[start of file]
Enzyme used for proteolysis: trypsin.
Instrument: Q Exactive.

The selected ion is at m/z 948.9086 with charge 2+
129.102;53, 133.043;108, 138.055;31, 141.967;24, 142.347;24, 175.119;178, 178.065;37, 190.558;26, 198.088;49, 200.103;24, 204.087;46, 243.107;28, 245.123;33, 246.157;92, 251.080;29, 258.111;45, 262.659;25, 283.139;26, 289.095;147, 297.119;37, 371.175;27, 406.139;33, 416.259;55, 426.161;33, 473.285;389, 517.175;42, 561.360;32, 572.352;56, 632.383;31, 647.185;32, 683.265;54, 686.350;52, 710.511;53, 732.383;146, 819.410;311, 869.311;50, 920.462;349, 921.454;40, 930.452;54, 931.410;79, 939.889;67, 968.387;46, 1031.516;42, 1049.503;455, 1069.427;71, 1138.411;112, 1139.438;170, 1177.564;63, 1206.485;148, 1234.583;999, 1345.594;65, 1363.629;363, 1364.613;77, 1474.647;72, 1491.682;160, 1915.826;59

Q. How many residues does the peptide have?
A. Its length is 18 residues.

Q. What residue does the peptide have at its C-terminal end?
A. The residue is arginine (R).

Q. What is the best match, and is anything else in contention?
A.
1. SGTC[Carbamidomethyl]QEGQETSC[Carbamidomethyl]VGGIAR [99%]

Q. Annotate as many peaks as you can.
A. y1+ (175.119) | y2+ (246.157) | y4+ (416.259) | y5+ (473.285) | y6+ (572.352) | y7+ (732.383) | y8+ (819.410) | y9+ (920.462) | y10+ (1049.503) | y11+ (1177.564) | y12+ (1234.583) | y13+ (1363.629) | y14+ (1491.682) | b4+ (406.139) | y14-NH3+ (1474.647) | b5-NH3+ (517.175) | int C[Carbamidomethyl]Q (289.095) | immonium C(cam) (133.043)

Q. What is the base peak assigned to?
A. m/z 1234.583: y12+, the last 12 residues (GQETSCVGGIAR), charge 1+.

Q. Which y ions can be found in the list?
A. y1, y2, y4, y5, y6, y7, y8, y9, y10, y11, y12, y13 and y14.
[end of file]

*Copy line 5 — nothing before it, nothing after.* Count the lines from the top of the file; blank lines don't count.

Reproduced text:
Q. How many residues does the peptide have?